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Library: Inside Photoshop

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Inside Photoshop, July 2014
 Inside Photoshop, July 2014 Issue


Accurately color correct images in 3 simple steps

Added on Friday 18th of July 2014 06:14 am EST

by Amy Palermo

Every image deserves individualized attention when it comes to color correction. Whether an image has a color cast, uneven tones, or low contrast—just to name a few problems—this three step technique is sure to bring your images color back into balance as shown in Figure A.

Please label A1 Before color correcting and A2 After color correcting

Choose your image
First youll need an image to color correct. Any image that needs a color adjustment will do. If you want to follow along with our example, download the file from the URL given at the beginning of this article. Then, extract the file boat.psd, launch Photoshop, and open the file shown in Figure B.


Identify the strongest shadow and highlight
The first step in color correcting is to identify the area of your image that has the darkest shadow and the brightest highlight. Frequent color correcting will train your eye and youll get better at this over time.
Once you identify the darkest shadow and strongest highlight, mark them with



Dynamic Duo: 2 Smart Object updates you dont want to miss!

Added on Friday 18th of July 2014 06:26 am EST

by Amy Palermo

Smart Objects have been around since Photoshop CS2. While that seems like eons ago, its given Adobe plenty of time to advance the technology. CS3 saw the addition of Smart Filters, and the second update of CC (14.2) brought linked Smart Objects. The recent Photoshop CC 2014 upgrade offers even more Smart Object improvements, including the ability to package Smart Objects with your Photoshop file. Well go over the Creative Cloud Smart Object updates, including exploring the difference between linked and embedded Smart Objects as well as how to package Smart Objects.

Why youre smart to use Smart Objects
Whether youre new to Smart Objects or just new to Creative Cloud, you may be wondering whats so smart about Smart Objects. For starters, when you edit a layer by scaling or applying filters, you inevitably lose pixel data. Smart Objects change that because they allow you to scale and transform a layer to your hearts content but never lose a single pixel of data from that layer.
How? A Smart Object works as a layer thats actually an embedded copy of a native Illustrator, Photoshop, or RAW file (whichever you import). Because Photoshop embeds a copy of the original source file, every time you scale or transform the Smart Object layer, Photoshop revisits the original embedded image data. The layer transformation is regenerated with the new specs as if it were transformed for the first time, so you wont get any ugly distortion or loss of detail as illustrated in the sign shown in Figure A.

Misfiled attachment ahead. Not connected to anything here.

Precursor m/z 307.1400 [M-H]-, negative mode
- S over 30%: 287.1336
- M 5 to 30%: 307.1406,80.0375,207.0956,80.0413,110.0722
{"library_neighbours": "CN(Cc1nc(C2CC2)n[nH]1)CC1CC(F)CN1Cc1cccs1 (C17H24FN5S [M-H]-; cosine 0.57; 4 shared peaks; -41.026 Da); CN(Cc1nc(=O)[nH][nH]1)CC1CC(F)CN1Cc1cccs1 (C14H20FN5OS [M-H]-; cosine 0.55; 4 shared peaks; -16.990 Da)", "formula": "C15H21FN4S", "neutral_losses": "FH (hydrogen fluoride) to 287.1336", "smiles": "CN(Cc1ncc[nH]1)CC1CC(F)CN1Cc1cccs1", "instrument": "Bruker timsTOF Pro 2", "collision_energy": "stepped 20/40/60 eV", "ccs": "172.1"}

Please label A1: Without Smart Objects, and A2: With Smart Objects

Embedded Smart Objects
Smart Objects have frustrated many users who, upon editing a Smart Object layer, expected to see those changes update in the original source file when that file was opened independently in its corresponding application. Were here to tell you that editing the Smart Object doesnt alter the original source file. Nor does it even open the original source file.
When you double-click on the Smart Object layer thumbnail (characterized by a Smart Object icon), the embedded copy of the original source file opens. This creates a t



Take your photos to the next dimension with this outside-the-box technique

Added on Friday 18th of July 2014 06:32 am EST

by Amy Palermo

As you scan through your archive looking for a fantastic image for your next assignment, dont pass over images just because they have boring backgrounds or unbalanced compositions. Instead, use this technique and give your image a dynamic boost.


Not only will this technique save your blasé prints, itll add even more life to your action shots, like the one shown in Figure A. Well use this image to demonstrate the technique. If you want to follow along, download the file from the URL given at the beginning of this article, and extract the file jump.psd. Then, launch Photoshop and open the file. (Images provided by PhotoSpin. Some images modified for educational purposes.)

Target your selections
The first thing to do is examine your image, decide which elements you want to jump out of the frame, and then isolate those elements on an alpha channel. For our example, we only have one primary subject—the young, enthusiastic lad.
We created a selection around the boy, and then converted that selection into an alpha channel. With the channel selected, we were then able to paint on the alpha channel to refine the selection, as shown in Figure B. Then, we turned the alpha chan



Quickly convert traditional prints into digital images

Added on Friday 18th of July 2014 06:34 am EST

by Ken A. Huth

You can get so much more use out of your collection of prints if theyre digitized and on your computer than if they are sitting in a shoebox or album. Quickly copying your prints opens up creative uses like computer-designed scrapbooks, web galleries, and restoration techniques. Maybe a special occasion is coming up and youd love to retouch a batch of images for your family. It might seem like a daunting task when you look at all those piles of prints, but well show you how to get great copies of your prints without all the fuss.

Evaluate your options
The best way to get from a pile of prints to a collection of useful image files is by doing quick, efficient digital copying of the photos. There are several ways to copy prints including using a scanner or digital camera. But first, youll need to examine your collection.
To begin, look at the images you need copied. To decide on the most efficient way to get your photos copied, ask yourself these questions:

  • Do I have a few images or piles of prints?
  • Are they fairly similar in size, or do they range from wallet size to 8 x 10?
  • Are there many tiny images or a few extremely large ones?

A quick review of your raw materials will give you ideas on what system to use to copy them, by scanner or by digital camera.

If you have access to a scanner, you might think of using it first. Scanning images is useful when you have smaller images, or a variety of print sizes. Its also good for doing ongoing projects where you can do a little now and a little later. Your scanner is limited, though, by its size and how large a print you can copy.